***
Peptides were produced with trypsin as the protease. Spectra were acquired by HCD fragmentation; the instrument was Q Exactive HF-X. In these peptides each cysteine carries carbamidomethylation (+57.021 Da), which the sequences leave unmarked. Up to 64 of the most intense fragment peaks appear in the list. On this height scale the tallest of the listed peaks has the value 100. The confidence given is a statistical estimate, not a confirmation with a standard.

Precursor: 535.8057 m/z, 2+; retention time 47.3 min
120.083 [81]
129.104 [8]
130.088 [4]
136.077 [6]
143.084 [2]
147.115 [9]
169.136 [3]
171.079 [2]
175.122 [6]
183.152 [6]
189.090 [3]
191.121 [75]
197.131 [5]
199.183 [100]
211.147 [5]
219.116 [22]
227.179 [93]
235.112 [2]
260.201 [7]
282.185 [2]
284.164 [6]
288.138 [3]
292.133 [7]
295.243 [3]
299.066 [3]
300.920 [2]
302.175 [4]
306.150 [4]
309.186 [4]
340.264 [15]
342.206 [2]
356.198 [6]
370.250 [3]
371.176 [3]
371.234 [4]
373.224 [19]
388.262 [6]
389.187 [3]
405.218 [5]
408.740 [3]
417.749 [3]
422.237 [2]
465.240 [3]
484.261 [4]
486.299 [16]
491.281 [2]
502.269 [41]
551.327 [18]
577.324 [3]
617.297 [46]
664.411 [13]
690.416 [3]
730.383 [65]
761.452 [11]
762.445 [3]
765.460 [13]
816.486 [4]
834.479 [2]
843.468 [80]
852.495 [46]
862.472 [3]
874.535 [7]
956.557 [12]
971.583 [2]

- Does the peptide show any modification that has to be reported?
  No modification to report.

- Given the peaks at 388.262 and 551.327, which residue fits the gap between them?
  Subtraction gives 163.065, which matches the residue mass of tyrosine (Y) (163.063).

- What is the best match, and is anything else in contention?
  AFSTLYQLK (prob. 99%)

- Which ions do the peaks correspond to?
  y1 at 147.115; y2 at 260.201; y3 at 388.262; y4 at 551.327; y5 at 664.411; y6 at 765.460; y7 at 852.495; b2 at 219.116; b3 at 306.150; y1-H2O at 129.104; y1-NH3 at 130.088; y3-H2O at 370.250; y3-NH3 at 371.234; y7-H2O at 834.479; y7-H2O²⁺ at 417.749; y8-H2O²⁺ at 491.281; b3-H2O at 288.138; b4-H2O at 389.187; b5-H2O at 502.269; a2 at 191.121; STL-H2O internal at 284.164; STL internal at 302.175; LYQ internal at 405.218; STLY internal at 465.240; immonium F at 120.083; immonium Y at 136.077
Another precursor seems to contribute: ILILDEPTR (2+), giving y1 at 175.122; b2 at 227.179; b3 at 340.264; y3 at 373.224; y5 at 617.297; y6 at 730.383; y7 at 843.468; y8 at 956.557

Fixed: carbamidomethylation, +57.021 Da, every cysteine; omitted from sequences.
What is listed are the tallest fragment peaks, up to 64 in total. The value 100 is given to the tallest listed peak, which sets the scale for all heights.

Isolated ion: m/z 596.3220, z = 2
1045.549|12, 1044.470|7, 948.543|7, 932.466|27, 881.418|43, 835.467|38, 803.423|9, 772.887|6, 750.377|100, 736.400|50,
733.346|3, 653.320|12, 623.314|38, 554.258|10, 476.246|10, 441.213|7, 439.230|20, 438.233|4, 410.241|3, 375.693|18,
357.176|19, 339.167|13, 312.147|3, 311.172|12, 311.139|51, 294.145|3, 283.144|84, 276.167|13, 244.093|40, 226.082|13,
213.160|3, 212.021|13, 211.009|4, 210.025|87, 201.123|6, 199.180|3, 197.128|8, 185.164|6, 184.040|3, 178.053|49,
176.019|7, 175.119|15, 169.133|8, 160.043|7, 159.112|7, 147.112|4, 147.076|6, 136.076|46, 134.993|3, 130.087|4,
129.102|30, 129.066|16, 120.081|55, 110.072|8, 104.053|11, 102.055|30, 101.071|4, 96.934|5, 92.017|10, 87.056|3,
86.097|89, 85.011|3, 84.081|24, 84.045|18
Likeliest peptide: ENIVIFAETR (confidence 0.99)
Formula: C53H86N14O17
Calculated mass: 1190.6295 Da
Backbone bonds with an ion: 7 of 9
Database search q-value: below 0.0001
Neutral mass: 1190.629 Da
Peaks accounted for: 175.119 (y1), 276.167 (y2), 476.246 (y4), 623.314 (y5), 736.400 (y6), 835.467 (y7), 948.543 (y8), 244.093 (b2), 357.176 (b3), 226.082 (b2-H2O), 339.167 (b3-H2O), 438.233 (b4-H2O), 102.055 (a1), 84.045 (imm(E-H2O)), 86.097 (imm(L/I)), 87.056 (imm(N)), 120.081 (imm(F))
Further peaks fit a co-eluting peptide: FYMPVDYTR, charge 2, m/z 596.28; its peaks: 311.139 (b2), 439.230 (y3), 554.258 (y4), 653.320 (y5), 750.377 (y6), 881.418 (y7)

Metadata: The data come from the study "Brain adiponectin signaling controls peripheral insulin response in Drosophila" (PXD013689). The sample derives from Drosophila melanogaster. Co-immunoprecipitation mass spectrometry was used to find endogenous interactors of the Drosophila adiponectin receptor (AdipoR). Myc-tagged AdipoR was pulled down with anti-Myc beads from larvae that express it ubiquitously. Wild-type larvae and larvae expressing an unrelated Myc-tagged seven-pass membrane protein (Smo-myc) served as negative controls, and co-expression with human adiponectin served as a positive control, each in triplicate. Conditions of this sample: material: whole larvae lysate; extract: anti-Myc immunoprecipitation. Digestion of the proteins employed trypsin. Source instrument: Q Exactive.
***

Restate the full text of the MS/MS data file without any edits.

Peptides were produced with trypsin as the protease. Spectra were acquired by HCD fragmentation; the instrument was Q Exactive HF-X. In these peptides each cysteine carries carbamidomethylation (+57.021 Da), which the sequences leave unmarked. Up to 64 of the most intense fragment peaks appear in the list. On this height scale the tallest of the listed peaks has the value 100. The confidence given is a statistical estimate, not a confirmation with a standard.

Precursor: 535.8057 m/z, 2+; retention time 47.3 min
120.083 [81]
129.104 [8]
130.088 [4]
136.077 [6]
143.084 [2]
147.115 [9]
169.136 [3]
171.079 [2]
175.122 [6]
183.152 [6]
189.090 [3]
191.121 [75]
197.131 [5]
199.183 [100]
211.147 [5]
219.116 [22]
227.179 [93]
235.112 [2]
260.201 [7]
282.185 [2]
284.164 [6]
288.138 [3]
292.133 [7]
295.243 [3]
299.066 [3]
300.920 [2]
302.175 [4]
306.150 [4]
309.186 [4]
340.264 [15]
342.206 [2]
356.198 [6]
370.250 [3]
371.176 [3]
371.234 [4]
373.224 [19]
388.262 [6]
389.187 [3]
405.218 [5]
408.740 [3]
417.749 [3]
422.237 [2]
465.240 [3]
484.261 [4]
486.299 [16]
491.281 [2]
502.269 [41]
551.327 [18]
577.324 [3]
617.297 [46]
664.411 [13]
690.416 [3]
730.383 [65]
761.452 [11]
762.445 [3]
765.460 [13]
816.486 [4]
834.479 [2]
843.468 [80]
852.495 [46]
862.472 [3]
874.535 [7]
956.557 [12]
971.583 [2]

- Does the peptide show any modification that has to be reported?
  No modification to report.

- Given the peaks at 388.262 and 551.327, which residue fits the gap between them?
  Subtraction gives 163.065, which matches the residue mass of tyrosine (Y) (163.063).

- What is the best match, and is anything else in contention?
  AFSTLYQLK (prob. 99%)

- Which ions do the peaks correspond to?
  y1 at 147.115; y2 at 260.201; y3 at 388.262; y4 at 551.327; y5 at 664.411; y6 at 765.460; y7 at 852.495; b2 at 219.116; b3 at 306.150; y1-H2O at 129.104; y1-NH3 at 130.088; y3-H2O at 370.250; y3-NH3 at 371.234; y7-H2O at 834.479; y7-H2O²⁺ at 417.749; y8-H2O²⁺ at 491.281; b3-H2O at 288.138; b4-H2O at 389.187; b5-H2O at 502.269; a2 at 191.121; STL-H2O internal at 284.164; STL internal at 302.175; LYQ internal at 405.218; STLY internal at 465.240; immonium F at 120.083; immonium Y at 136.077
Another precursor seems to contribute: ILILDEPTR (2+), giving y1 at 175.122; b2 at 227.179; b3 at 340.264; y3 at 373.224; y5 at 617.297; y6 at 730.383; y7 at 843.468; y8 at 956.557

Fixed: carbamidomethylation, +57.021 Da, every cysteine; omitted from sequences.
What is listed are the tallest fragment peaks, up to 64 in total. The value 100 is given to the tallest listed peak, which sets the scale for all heights.

Isolated ion: m/z 596.3220, z = 2
1045.549|12, 1044.470|7, 948.543|7, 932.466|27, 881.418|43, 835.467|38, 803.423|9, 772.887|6, 750.377|100, 736.400|50,
733.346|3, 653.320|12, 623.314|38, 554.258|10, 476.246|10, 441.213|7, 439.230|20, 438.233|4, 410.241|3, 375.693|18,
357.176|19, 339.167|13, 312.147|3, 311.172|12, 311.139|51, 294.145|3, 283.144|84, 276.167|13, 244.093|40, 226.082|13,
213.160|3, 212.021|13, 211.009|4, 210.025|87, 201.123|6, 199.180|3, 197.128|8, 185.164|6, 184.040|3, 178.053|49,
176.019|7, 175.119|15, 169.133|8, 160.043|7, 159.112|7, 147.112|4, 147.076|6, 136.076|46, 134.993|3, 130.087|4,
129.102|30, 129.066|16, 120.081|55, 110.072|8, 104.053|11, 102.055|30, 101.071|4, 96.934|5, 92.017|10, 87.056|3,
86.097|89, 85.011|3, 84.081|24, 84.045|18
Likeliest peptide: ENIVIFAETR (confidence 0.99)
Formula: C53H86N14O17
Calculated mass: 1190.6295 Da
Backbone bonds with an ion: 7 of 9
Database search q-value: below 0.0001
Neutral mass: 1190.629 Da
Peaks accounted for: 175.119 (y1), 276.167 (y2), 476.246 (y4), 623.314 (y5), 736.400 (y6), 835.467 (y7), 948.543 (y8), 244.093 (b2), 357.176 (b3), 226.082 (b2-H2O), 339.167 (b3-H2O), 438.233 (b4-H2O), 102.055 (a1), 84.045 (imm(E-H2O)), 86.097 (imm(L/I)), 87.056 (imm(N)), 120.081 (imm(F))
Further peaks fit a co-eluting peptide: FYMPVDYTR, charge 2, m/z 596.28; its peaks: 311.139 (b2), 439.230 (y3), 554.258 (y4), 653.320 (y5), 750.377 (y6), 881.418 (y7)

Metadata: The data come from the study "Brain adiponectin signaling controls peripheral insulin response in Drosophila" (PXD013689). The sample derives from Drosophila melanogaster. Co-immunoprecipitation mass spectrometry was used to find endogenous interactors of the Drosophila adiponectin receptor (AdipoR). Myc-tagged AdipoR was pulled down with anti-Myc beads from larvae that express it ubiquitously. Wild-type larvae and larvae expressing an unrelated Myc-tagged seven-pass membrane protein (Smo-myc) served as negative controls, and co-expression with human adiponectin served as a positive control, each in triplicate. Conditions of this sample: material: whole larvae lysate; extract: anti-Myc immunoprecipitation. Digestion of the proteins employed trypsin. Source instrument: Q Exactive.